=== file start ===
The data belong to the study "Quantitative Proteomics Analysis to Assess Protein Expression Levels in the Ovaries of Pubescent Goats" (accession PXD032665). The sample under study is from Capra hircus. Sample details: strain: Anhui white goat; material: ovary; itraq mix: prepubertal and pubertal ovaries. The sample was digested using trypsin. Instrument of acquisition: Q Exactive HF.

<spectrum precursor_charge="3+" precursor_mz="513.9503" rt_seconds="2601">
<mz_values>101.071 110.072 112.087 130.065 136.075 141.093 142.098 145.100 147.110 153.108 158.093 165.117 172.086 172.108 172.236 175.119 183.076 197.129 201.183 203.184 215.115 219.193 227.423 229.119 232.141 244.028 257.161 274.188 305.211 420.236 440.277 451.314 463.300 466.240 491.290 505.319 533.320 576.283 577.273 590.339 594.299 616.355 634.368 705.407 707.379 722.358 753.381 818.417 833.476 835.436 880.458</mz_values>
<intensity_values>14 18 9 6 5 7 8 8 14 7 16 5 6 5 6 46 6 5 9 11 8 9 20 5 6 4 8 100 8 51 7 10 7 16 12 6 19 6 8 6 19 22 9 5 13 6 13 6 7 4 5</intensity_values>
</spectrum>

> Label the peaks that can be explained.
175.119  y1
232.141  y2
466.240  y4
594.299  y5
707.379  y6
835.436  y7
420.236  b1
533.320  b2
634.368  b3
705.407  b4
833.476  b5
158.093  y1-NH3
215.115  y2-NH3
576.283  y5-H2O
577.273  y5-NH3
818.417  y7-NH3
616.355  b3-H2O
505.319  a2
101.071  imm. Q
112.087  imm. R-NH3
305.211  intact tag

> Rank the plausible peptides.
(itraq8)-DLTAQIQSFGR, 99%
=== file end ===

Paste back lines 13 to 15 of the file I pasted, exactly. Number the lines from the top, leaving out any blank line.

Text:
420.236  b1
533.320  b2
634.368  b3